How to Grow a Pineapple From the Top (5 Expert Tips)
You may have heard that you can grow a pineapple of your own with just the top of a pineapple from the grocery store, and it’s true! Once you’ve enjoyed your delicious pineapple, don’t throw away the top! This technique is called propagation, which takes a while to literally yield fruit.
In the meantime, a propagating pineapple doubles as a gorgeously tropical houseplant. Let’s check out how you can turn a pineapple crown into more pineapples below.
The 5 Steps to Grow a Pineapple From the Top
1. Cut & Trim the Crown
The top of a pineapple is technically called the crown, but the term top works fine too. To cut off the crown, firmly grasp the pointy leaves with a gloved hand and pull while twisting. Sometimes the crown just doesn’t want to come off, so you may also take a sharp paring knife and cut the crown off.
Now inspect the crown for excess material. You want to trim extra fruit flesh, the suckers between the flesh and leaves, and any protruding leaves. Next, trim the bottom of your pineapple stem. You really just need an inch or two off the bottom, which is where roots will grow.
2. Dry the Pineapple Crown
Many people skip this step and ultimately regret it later, so save yourself the trouble and dry your pineapple crown before planting. Put it in a warm area with lots of ventilation – a fan helps speed up the drying process by a lot.
The purpose of drying the stalk and crown is to let excess moisture dry up. If left, the moisture can foster mold and rot, which you definitely don’t want. The crown may be alive, but it was literally just severed from the fruit, so it can’t devote energy to fighting rot and growing a new plant.
3. Place in Water or Soil
There are pros and cons to both water propagation and soil propagation for pineapples. Putting the dried crown in a vase can be a new tropical houseplant, while propagating in the soil is messy but considerably slashes propagation time. In water, pineapple crowns take two to four months to grow roots sufficient for planting. In soil, they typically take two months or less.
In water, you want to watch your pineapple crown carefully for signs of root growth. Change the water every few days, too. Once your roots have grown two or three inches, the crown is ready for planting. Alternatively, just plant the crown in a moist succulent or cacti potting mix and ensure there’s ample drainage to prevent rot. Planting in soil is a bit harder because you can’t observe the root growth, and wildlife may find the crown to be a tasty snack.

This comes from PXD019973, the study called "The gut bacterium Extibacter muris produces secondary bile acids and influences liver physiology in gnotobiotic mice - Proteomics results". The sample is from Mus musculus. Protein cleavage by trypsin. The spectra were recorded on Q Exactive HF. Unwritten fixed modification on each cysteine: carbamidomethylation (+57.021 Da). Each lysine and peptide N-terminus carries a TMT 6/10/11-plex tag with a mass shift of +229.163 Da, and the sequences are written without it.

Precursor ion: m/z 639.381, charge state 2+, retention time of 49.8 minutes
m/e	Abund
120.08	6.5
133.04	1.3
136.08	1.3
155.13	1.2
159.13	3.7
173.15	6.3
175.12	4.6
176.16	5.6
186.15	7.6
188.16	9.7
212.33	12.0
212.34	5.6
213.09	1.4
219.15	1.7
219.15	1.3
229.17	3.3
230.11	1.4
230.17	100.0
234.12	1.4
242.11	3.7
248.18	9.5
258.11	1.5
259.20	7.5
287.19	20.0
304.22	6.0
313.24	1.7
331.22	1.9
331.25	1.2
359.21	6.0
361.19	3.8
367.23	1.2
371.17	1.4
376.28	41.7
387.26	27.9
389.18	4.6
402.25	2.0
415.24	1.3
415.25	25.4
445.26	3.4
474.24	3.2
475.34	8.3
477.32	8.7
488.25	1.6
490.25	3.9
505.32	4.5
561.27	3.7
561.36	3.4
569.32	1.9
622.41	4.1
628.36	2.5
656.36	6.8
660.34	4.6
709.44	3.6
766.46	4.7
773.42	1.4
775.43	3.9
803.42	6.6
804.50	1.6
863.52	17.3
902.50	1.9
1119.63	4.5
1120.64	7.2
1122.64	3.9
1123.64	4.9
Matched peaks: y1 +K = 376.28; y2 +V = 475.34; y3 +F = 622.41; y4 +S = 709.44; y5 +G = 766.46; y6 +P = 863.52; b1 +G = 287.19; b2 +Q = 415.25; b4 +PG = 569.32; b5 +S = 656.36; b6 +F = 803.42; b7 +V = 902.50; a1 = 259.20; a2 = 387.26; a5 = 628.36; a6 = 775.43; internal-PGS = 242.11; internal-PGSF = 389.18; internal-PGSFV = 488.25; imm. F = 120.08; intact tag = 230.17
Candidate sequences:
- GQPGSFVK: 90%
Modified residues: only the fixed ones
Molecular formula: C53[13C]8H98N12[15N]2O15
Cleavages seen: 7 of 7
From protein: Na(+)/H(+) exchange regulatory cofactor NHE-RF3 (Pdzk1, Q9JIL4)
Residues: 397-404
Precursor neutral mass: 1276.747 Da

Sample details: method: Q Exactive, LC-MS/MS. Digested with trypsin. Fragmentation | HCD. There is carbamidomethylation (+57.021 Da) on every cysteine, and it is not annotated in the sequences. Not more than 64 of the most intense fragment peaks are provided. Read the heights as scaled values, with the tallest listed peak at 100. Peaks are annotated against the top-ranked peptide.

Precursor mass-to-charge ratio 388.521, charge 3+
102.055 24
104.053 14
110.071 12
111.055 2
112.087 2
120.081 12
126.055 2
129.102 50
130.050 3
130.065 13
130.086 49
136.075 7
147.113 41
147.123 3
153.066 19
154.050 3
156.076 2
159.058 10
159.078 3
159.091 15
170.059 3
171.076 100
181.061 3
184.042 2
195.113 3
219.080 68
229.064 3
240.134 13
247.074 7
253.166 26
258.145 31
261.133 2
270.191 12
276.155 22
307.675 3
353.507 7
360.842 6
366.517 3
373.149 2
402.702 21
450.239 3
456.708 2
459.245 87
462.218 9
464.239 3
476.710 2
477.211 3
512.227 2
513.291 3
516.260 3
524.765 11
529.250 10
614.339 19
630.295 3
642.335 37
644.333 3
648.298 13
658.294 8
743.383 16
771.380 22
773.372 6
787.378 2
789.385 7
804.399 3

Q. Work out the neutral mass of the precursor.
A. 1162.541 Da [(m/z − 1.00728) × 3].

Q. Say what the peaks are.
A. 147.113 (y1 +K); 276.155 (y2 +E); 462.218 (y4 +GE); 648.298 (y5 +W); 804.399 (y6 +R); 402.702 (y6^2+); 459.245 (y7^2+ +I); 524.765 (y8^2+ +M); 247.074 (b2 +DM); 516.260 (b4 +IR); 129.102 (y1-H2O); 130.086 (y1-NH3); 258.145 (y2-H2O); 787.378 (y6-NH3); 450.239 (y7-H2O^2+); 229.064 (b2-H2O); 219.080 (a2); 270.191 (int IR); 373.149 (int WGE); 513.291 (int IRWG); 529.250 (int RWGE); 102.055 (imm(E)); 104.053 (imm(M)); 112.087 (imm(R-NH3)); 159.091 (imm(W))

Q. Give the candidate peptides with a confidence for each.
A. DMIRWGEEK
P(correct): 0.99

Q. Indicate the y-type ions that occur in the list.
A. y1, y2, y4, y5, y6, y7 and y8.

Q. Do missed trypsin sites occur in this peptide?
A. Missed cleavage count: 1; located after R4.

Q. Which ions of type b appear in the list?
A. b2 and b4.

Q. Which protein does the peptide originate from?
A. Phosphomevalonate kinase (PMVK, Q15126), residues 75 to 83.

4. Plant & Care for Your Pineapple Plant
Now that you’ve got a pineapple crown with roots, it’s time to plant it, if you haven’t already. It takes pineapple plants up to 3 years to flower and bear fruit, but providing the plant with tailored growing conditions can shorten that to just a year or two. Let’s briefly cover some of the pineapple plant’s preferred conditions so you can give yours the best chance of bearing fruit sooner.
Pineapples can tolerate chilly nights, but generally, you’ll want to keep them warm. Too much cold can stunt their growth and discourage fruit growth. If you live in a cold climate, that may require an indoor grow so you can precisely control the temperature and humidity.
Pineapples can do well in the ground or in pots, but most people seem to opt for pots. If you do, we recommend putting a wet pebble tray underneath your pot, which should have drainage holes. The tray helps drain wastewater while maintaining humidity.
Soon enough, your crown will be a beautiful tropical plant, but you were in this for the fruit, weren’t you? Sorry, but that takes a bit longer! In ideal conditions, your pineapple plant may mature as soon as it’s a year old or so. This is when the plant flowers and grows a big, fat, juicy pineapple.
5. Harvest Your Pineapple
Because pineapples are perennials, they only flower once and produce a single fruit per plant. If you want enough pineapple for the zombie apocalypse, you’ll have to plant multiple plants.
Harvesting pineapples can be a bit tricky because the color isn’t always a reliable indicator that the fruit is ripe or not. However, generally, pineapples are ripe when they’re largely a nice yellow color with a little brown towards the crown. Some pineapples are more golden than others, but you definitely don’t want them to get dark – those are overripe and less sweet than truly ripe pineapples.
Once your fruit is ripe, take a sharp knife and cut the bottom of the pineapple from the stem and flower below. Voila, you have a new homegrown pineapple!
Pineapples take a long time to blossom and bear fruit, but many think it’s well worth it. To see what the fuss is all about, consider planting the crown from the next pineapple you pick up from the grocery store or produce stand.
Featured Image Credit: goosyphoto, Pixabay